Do you really want to limit your passcode/passphrase to just "all keys from the keyboard"?

I have seen youtube videos purporting to show iOS login passphrases with more than 100 alphanumeric characters.
That should mean using the full keyset several times over.
(Not sure why you would want to do that, but seems possible. I would think that with 256-bit encryption, then 255 alphanumeric characters should be a good test.)
Memorizing that passphrase would be like memorizing the names and ages of all your wife's family
 

Texas_Toast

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"How long can a passcode be?"
Do you really want to limit your passcode/passphrase to just "all keys from the keyboard"?
What are you saying? Using keys that are not on the keyboard?!


I have seen youtube videos purporting to show iOS login passphrases with more than 100 alphanumeric characters.
That should mean using the full keyset several times over.
I thought just a few years ago Apple made the huge jump from 4-digt passcodes to 6-digit passcodes?

Apparently they have opened up the passcode length in recent times?


(Not sure why you would want to do that, but seems possible. I would think that with 256-bit encryption, then 255 alphanumeric characters should be a good test.)
Not sure who would want to do what?


Memorizing that passphrase would be like memorizing the names and ages of all your wife's family
100 charater passcodes would be overkill. But an 8-15 character passcode would be much more secure than a 4 or 6-digit one. And if you can you letters and special characters - like on a computer - then going with a 15-30 character set up would be really secure.
 

DeltaMac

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Yes, I think passcodes could go beyond 6 characters since iOS 9 (?), so probably for the last 5 years or so.
I just meant that you can use (all) the keys more than just once, if you feel the need for a nice, complex (ultra-long)passphrase.
Try it for yourself - Settings/ (~)Passcode/Change Passcode, then click Passcode Options, where you can go "Custom numeric" or "Custom Alphanumeric Code" (the most fun choice, I think!)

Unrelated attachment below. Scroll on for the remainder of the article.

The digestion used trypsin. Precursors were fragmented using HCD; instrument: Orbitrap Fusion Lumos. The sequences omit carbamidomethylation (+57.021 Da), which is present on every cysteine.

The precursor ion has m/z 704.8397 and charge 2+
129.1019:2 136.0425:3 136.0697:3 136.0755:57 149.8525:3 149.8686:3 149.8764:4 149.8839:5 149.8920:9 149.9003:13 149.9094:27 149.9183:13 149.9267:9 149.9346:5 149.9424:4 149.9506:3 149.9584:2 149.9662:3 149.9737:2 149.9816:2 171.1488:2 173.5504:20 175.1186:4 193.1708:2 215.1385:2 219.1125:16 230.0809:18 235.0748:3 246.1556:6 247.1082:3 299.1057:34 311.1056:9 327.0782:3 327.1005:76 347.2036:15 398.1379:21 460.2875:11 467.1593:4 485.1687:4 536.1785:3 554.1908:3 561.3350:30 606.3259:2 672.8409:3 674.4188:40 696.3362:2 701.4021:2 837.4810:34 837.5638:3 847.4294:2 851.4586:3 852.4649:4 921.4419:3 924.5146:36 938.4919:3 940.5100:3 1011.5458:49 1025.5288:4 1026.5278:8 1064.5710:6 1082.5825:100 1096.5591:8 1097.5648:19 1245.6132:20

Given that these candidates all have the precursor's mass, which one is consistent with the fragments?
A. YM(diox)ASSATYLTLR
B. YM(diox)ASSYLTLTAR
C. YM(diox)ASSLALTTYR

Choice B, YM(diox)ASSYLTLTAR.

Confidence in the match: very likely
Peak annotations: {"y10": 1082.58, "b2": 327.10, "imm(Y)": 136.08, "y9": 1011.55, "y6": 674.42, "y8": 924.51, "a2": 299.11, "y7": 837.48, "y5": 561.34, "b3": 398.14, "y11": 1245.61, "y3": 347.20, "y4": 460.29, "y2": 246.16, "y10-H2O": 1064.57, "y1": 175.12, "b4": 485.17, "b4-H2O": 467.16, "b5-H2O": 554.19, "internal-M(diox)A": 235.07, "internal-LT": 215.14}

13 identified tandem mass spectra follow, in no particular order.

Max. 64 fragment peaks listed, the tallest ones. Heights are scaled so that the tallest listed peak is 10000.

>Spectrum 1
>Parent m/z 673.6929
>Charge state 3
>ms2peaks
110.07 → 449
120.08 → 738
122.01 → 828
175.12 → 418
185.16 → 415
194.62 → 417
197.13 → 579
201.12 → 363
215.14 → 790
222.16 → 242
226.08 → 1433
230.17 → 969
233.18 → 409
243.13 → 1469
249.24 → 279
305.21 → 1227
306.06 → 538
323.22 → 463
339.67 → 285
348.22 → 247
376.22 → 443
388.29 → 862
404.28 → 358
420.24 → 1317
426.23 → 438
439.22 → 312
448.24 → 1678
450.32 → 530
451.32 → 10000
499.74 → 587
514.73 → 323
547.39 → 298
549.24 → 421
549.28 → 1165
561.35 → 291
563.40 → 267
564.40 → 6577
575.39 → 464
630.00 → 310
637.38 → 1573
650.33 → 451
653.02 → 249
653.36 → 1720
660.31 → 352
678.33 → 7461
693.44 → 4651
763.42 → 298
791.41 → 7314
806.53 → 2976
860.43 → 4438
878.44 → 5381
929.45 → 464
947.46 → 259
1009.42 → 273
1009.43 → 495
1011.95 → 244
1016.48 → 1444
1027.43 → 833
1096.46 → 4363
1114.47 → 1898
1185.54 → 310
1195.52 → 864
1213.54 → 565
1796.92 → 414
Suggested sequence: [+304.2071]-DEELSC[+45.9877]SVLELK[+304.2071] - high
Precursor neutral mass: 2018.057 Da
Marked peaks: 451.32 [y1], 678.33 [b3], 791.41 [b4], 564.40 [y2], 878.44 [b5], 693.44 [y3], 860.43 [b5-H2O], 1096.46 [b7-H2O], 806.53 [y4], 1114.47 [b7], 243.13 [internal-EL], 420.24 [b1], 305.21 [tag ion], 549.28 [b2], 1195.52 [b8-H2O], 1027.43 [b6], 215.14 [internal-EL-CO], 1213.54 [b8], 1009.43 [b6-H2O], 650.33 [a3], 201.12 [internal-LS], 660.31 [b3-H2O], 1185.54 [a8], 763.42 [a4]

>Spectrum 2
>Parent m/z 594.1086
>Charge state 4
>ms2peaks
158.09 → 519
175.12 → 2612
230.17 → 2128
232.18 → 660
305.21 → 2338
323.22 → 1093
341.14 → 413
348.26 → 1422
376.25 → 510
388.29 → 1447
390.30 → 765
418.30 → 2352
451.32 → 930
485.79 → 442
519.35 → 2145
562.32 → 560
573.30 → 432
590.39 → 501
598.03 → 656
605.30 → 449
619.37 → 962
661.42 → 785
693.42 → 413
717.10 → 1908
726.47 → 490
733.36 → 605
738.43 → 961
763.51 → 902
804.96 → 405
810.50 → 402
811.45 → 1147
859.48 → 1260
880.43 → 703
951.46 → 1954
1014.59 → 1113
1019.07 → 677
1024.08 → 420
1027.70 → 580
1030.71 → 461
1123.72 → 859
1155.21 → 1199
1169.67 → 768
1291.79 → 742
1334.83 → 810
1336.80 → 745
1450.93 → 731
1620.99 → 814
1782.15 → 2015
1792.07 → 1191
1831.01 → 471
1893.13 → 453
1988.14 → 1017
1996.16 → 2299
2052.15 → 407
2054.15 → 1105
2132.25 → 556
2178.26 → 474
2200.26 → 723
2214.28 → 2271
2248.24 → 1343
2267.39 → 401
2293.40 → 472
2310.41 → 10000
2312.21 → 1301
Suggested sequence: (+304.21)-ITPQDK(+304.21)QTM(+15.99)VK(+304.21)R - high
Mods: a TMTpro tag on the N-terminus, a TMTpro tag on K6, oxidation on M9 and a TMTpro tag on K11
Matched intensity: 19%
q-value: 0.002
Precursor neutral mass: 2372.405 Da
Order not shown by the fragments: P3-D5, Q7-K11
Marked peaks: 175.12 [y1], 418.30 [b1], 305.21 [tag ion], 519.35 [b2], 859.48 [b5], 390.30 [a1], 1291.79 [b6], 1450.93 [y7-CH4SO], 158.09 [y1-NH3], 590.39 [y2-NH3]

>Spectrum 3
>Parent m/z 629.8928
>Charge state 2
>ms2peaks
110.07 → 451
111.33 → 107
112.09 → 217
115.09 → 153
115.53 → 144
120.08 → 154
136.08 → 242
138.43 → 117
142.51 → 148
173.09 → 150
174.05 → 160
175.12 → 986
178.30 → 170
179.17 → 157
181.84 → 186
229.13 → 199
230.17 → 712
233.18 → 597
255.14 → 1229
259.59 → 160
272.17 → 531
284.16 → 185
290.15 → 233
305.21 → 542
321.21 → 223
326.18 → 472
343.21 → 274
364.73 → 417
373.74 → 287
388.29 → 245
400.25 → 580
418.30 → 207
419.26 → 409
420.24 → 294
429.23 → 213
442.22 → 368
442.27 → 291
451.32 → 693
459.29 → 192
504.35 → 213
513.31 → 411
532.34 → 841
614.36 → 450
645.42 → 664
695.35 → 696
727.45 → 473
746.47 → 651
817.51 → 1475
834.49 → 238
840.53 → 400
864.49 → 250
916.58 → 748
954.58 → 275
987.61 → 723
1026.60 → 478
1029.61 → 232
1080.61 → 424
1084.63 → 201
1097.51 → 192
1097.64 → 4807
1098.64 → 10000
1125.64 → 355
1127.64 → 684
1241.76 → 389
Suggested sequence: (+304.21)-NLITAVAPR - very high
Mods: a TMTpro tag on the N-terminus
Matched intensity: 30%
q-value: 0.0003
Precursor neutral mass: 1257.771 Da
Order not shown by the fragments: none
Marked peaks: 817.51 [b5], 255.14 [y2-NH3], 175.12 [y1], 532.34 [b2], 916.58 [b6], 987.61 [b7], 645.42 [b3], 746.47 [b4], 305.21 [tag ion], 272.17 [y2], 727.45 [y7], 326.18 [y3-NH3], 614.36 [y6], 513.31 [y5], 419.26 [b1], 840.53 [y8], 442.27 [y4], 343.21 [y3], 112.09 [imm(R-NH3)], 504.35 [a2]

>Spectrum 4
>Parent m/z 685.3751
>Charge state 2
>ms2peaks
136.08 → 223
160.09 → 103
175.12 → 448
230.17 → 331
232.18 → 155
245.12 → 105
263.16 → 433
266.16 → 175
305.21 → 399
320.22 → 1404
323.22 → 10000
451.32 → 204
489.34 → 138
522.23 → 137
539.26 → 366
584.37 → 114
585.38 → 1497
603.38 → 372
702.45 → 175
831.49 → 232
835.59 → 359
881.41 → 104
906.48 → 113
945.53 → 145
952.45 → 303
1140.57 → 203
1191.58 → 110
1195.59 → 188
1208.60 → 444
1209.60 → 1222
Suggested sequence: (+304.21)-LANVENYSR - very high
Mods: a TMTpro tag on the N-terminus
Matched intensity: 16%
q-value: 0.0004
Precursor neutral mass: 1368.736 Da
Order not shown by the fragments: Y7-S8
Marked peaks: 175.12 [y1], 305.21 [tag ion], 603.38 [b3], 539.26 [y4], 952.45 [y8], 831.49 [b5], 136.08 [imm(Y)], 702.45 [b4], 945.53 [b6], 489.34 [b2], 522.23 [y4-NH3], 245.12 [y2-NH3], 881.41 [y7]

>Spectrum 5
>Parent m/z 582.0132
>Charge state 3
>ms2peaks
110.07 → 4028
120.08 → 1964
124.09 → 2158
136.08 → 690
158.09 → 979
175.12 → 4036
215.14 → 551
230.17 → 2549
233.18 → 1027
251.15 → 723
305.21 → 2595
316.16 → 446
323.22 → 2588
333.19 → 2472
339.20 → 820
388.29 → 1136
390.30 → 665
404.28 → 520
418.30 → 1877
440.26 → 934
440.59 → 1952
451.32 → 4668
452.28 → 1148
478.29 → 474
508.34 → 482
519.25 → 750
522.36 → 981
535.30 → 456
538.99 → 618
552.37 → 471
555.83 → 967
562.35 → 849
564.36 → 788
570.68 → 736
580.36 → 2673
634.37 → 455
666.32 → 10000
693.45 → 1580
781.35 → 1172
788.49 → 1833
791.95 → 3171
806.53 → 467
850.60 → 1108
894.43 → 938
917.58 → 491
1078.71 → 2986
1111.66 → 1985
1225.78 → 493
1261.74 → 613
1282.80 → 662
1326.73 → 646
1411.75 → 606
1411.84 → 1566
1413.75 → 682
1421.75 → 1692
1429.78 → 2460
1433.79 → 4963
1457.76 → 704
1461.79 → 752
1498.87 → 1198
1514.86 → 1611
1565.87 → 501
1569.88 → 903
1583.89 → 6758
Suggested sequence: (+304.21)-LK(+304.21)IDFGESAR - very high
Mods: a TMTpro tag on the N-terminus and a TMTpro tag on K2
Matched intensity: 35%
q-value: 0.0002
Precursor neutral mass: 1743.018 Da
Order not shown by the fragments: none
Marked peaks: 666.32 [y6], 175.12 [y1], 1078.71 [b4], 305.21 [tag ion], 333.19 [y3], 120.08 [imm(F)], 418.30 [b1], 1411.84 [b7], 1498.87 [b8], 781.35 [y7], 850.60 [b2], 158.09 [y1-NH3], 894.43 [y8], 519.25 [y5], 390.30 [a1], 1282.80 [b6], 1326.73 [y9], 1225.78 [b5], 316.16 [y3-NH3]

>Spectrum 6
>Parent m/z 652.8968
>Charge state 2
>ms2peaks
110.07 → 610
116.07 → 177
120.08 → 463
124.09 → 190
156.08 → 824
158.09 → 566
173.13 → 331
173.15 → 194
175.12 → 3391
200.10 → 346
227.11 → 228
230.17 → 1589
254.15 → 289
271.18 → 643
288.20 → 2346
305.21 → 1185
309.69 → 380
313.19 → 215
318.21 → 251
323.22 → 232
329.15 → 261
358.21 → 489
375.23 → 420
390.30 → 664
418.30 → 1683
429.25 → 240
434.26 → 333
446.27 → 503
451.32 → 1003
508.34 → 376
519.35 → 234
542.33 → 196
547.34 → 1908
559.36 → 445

Again, not sure what the upper limit might be, but at least a few hundred characters. Let us know how you get on with that!
I will bet that once you get beyond 15 characters or so, that nothing in the normal universe of "code-crackers" will get to your pix.
 

HDFan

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I use my iPhone 6S Plus as a camera for field reporting, and am looking for ways to secure my photos and videos from, say, the police.
There is no way to guarantee that actors may not be able to access your phone. A well-funded state entity gets access, apple makes changes to block them, the actor changes technique. Changes on a day to day basis.

Murky area - no way to know just what the current status is as the companies which do this charge huge sums for their techniques/hardware and aren't going to place newspaper ads.

My guess is that unlocking a phone is very expensive. Unless you are a very high priority target likely won't happen.

 

Texas_Toast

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Yes, I think passcodes could go beyond 6 characters since iOS 9 (?), so probably for the last 5 years or so.
I just unboxed my iPhone last year after leaving it sit unopened in my closet for 3 years...

So I have no clue about smartphones or what is happening with them.


I just meant that you can use (all) the keys more than just once, if you feel the need for a nice, complex (ultra-long)passphrase.
Okay.


Try it for yourself - Settings/ (~)Passcode/Change Passcode, then click Passcode Options, where you can go "Custom numeric" or "Custom Alphanumeric Code" (the most fun choice, I think!)
One downside of using a passcode is that if you have to take a qucik snapshot, then you'll likely miss it by the time you log in...

Right now my iPhone has no password - just point-and-shoot which is still often too slow for me. :-(


Again, not sure what the upper limit might be, but at least a few hundred characters. Let us know how you get on with that!

I will bet that once you get beyond 15 characters or so, that nothing in the normal universe of "code-crackers" will get to your pix.
I agree that anything over 15 characters has deminishing returns. (Well, for my Mac, I'd say 30 characters, since I use "pass-phrases".)